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Letters to the editor, September 23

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Denton Record-Chronicle Readers

Sadly remiss

During my first view of Florida from the air, I wondered what all those boxes were, parked like trailers and hauled by big rigs. As the plane got closer to the airport, I recognized those boxes as mobile homes clustered in every available space.

Having lived for years in Bermuda, I was aware of strict building codes on that tiny hurricane-prone island. I was appalled that Florida had no such restrictions.

The Houston area and the state of Florida are sadly remiss in zoning codes for types of buildings allowed, where structures can be erected and the necessity of mandatory flood insurance in their hurricane- and flood-prone areas.

Individuals should take responsibility for their own flood insurance and safe building sites and structures and not rely so much on the federal government to bail them out every time a hurricane comes ashore. Some of the same places get flooded or have wind damage time and again.

Before anyone gets on their "high horse' about my observations, I have sent a nice check to help those affected.

Alice Gore, 


Back the police

We're all mixtures of good and bad. Nobody's perfect.

Since every group and institution involves imperfect human beings, there are no perfect groups or institutions. The only question is how much the good outweighs the bad or the bad outweighs the good.

Some groups and institutions, e.g., criminal gangs, are by far mostly bad because their mission is benefiting from abusing the weaker. But after trial and conviction, it's appropriate to have mercy in sentencing those few criminals who are more good than bad.

Some groups and institutions, e.g., the police, are by far mostly good. The police's mission is enforcing law, defending the weaker against criminal abuse. But after trial and conviction, it's appropriate to punish without special mercy those few law enforcement officers who are truly more bad than good.

We're now seeing mob rioting and disrespect, harassment and violence directed against random law enforcement officers because of real or imaginary crimes by other officers.

Why? Who benefits if decent people don't go into law enforcement because of character assassination and physical attacks? Who benefits if police don't defend the public because of fear of mob or individual attacks?

Only criminals wanting no interference in their abusing the weaker will benefit.

Always back the police as a group in their protecting mission, and give individual officers the same right criminals have: being considered innocent until proven guilty in court.

Lee Nahrgang,

License to carry

Texas laws allow the carrying of a handgun on one's person either concealed or in the open in a belt holster or shoulder holster. A license to carry, LTC, is issued by the Texas Department of Public Safety.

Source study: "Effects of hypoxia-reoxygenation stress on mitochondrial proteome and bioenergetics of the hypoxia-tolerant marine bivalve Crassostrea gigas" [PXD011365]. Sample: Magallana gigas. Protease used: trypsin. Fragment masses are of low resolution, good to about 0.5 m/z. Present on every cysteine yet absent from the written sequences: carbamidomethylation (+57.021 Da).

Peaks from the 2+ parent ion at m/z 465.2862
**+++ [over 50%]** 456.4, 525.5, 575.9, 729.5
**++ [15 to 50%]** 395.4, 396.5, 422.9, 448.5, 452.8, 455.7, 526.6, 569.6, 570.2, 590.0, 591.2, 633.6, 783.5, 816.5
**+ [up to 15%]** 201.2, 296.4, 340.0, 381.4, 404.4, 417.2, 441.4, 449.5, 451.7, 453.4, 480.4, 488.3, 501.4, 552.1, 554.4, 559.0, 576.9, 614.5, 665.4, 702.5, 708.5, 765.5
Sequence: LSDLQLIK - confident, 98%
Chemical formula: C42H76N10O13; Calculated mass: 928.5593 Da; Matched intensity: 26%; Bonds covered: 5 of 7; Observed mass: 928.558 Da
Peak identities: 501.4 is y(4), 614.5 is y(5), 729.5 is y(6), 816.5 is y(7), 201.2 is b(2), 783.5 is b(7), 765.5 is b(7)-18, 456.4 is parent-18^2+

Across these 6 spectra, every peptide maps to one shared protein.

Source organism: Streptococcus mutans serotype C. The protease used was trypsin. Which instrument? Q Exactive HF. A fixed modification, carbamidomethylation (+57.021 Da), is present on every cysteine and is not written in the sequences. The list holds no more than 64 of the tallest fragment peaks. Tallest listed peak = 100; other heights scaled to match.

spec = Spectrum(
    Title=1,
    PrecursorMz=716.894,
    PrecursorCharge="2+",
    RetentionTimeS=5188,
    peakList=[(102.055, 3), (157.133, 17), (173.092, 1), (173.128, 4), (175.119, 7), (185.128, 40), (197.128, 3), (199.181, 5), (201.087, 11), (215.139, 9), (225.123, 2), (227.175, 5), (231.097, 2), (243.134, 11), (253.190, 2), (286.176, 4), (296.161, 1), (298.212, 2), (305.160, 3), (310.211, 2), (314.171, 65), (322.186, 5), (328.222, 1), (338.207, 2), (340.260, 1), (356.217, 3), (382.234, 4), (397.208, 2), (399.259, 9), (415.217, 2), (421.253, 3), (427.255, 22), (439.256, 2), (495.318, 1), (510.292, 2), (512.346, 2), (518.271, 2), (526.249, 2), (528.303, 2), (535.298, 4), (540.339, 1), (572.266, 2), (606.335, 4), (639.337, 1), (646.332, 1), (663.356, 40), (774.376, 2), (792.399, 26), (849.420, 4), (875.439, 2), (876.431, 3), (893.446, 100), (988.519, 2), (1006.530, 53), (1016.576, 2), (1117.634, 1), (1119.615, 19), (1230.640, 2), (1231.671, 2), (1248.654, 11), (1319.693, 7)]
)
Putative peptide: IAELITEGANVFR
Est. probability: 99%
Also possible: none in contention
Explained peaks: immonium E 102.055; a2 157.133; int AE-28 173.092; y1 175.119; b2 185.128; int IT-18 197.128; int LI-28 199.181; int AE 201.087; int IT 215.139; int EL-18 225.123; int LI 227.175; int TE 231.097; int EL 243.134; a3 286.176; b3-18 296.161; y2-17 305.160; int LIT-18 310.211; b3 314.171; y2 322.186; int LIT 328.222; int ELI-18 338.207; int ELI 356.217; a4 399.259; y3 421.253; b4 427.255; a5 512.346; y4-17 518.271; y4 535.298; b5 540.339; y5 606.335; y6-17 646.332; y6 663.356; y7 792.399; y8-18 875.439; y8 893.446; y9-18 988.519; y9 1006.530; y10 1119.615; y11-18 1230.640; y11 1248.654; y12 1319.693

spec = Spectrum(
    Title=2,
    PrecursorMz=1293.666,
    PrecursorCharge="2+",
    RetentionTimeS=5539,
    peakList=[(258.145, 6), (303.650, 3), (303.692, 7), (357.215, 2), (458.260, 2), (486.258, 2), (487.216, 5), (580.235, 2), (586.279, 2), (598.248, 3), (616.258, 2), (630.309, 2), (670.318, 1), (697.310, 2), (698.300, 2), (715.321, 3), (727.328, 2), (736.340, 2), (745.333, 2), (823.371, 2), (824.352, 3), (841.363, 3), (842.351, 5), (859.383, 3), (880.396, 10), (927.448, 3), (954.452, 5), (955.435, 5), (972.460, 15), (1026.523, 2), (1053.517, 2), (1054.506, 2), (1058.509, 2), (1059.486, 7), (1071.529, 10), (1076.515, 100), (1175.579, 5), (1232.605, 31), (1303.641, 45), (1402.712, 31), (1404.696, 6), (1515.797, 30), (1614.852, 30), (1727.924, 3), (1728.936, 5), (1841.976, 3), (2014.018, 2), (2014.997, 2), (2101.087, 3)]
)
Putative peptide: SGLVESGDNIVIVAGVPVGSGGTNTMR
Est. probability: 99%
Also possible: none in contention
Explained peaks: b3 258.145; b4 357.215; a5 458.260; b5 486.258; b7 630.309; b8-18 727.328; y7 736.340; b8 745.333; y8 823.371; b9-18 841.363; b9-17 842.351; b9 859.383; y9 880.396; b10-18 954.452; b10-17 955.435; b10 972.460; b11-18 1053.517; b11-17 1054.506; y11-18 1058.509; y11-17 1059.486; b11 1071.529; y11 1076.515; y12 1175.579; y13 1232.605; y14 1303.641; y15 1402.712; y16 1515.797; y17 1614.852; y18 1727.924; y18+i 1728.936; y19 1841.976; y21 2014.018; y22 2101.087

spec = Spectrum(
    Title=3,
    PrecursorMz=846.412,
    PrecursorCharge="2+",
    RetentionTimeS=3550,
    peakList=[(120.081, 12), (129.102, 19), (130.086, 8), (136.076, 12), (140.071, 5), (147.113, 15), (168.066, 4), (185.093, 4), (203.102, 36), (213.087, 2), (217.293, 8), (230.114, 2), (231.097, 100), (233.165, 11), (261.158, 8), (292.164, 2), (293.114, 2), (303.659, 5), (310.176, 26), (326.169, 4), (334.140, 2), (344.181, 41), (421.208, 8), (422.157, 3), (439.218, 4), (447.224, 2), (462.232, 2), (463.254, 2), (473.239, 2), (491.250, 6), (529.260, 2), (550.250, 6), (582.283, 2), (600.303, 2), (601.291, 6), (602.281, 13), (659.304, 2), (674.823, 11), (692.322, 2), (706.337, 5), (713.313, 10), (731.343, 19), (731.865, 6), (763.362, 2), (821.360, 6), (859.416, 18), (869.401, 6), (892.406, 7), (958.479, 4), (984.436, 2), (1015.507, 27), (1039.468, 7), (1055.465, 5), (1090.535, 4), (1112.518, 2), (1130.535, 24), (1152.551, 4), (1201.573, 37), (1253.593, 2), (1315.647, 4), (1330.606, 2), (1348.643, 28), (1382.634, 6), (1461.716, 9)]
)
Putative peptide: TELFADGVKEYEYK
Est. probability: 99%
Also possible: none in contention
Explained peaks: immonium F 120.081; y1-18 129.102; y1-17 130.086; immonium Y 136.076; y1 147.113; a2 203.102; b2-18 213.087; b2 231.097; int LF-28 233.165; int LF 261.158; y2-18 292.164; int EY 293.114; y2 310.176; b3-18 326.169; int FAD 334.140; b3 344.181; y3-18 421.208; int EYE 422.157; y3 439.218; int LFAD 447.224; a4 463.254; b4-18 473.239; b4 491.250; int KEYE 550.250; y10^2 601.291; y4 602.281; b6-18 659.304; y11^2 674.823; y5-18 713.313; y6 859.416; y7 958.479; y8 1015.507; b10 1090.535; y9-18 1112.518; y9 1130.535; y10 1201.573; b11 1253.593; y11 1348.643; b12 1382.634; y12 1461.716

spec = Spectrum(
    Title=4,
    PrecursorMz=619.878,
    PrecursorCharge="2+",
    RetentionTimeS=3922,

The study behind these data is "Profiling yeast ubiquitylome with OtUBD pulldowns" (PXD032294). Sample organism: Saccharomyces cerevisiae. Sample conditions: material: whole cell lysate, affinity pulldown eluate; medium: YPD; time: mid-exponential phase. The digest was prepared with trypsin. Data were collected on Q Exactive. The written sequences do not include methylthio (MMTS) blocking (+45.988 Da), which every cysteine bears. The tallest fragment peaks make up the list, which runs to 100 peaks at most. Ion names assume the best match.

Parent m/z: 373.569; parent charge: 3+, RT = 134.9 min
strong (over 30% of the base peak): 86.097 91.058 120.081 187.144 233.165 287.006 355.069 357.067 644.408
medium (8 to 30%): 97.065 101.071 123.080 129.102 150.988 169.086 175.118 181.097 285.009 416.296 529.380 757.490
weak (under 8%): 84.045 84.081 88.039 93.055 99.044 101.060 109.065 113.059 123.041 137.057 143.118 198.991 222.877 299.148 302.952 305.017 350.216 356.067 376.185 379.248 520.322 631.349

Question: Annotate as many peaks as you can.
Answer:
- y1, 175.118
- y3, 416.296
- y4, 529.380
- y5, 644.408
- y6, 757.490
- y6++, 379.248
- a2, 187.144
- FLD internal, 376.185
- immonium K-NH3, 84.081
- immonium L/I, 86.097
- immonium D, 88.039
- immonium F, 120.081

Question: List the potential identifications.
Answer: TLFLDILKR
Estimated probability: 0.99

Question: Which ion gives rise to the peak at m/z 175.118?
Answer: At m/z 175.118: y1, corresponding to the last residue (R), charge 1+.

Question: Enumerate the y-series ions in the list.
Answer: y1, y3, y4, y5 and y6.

This comes after a training course, a written test and a shooting test with a handgun. The DPS then consults with the FBI on one's criminal history.

The law deals with where one can or cannot carry a handgun. Most large grocery chains and restaurants allow them to be carried or worn in. They constitute the areas that the largest number of the public visits.

If they do not allow LTC holders, they have to post signs saying so with the numbers 30.06 and 30.07 on public entry doors. Those without signs welcome LTC holders to shop or dine with them.

The list of places where a handgun can or cannot be legally carried can be found online at Department of Public Safety-LTC.

Any area where handguns cannot be taken are considered "gun free zones." This is nothing but an invitation to a criminal with a handgun to "come on in." Who is going to stop him!

Increase in crime has created the LTC law. Self-defense and saving the lives of others is best summed up by the slogan on a National Rifle Association T-shirt: "It is better to have it and not need it than to need it and not have it."

Jim Penton,

STAAR problems

The State of Texas Assessments of Academic Readiness is inaccurate, stressful and time consuming. For these reasons, students should not have to take the STAAR.

The test takes place on one day and doesn't reflect the entire year's learning. If a student doesn't feel his or her best on that day, then his or her performance could be negatively impacted. Illness or lack of sleep could reduce performance.

The curriculum is taught the whole year, but since the STAAR is always taken in the spring, teachers cannot teach all of the curriculum before the tests, which negatively impacts the student performance.

STAAR causes much stress. Many students feel pressured to do well on the exam, which leads to anxiety. Parents want their children to do well on the STAAR, so they pressure them.

Some parents threaten to punish students if they do not pass STAAR.

Teachers and schools also pressure students. Some teachers give excessive STAAR practice instead of teaching new material.

Many teachers try to cover all of the testing material before the test, so the concepts and skills are not covered thoroughly. Also, many teachers "teach to the test" so the curriculum becomes less flexible and creative.

The STAAR is expensive. Instead, this money should be used to help schools improve education by updating technology and hiring more teachers so that classes are smaller.

Teachers and administrators should assess student learning progress through the year, not once a year with STAAR.

Nimeshika Devarakonda, 

Flower Mound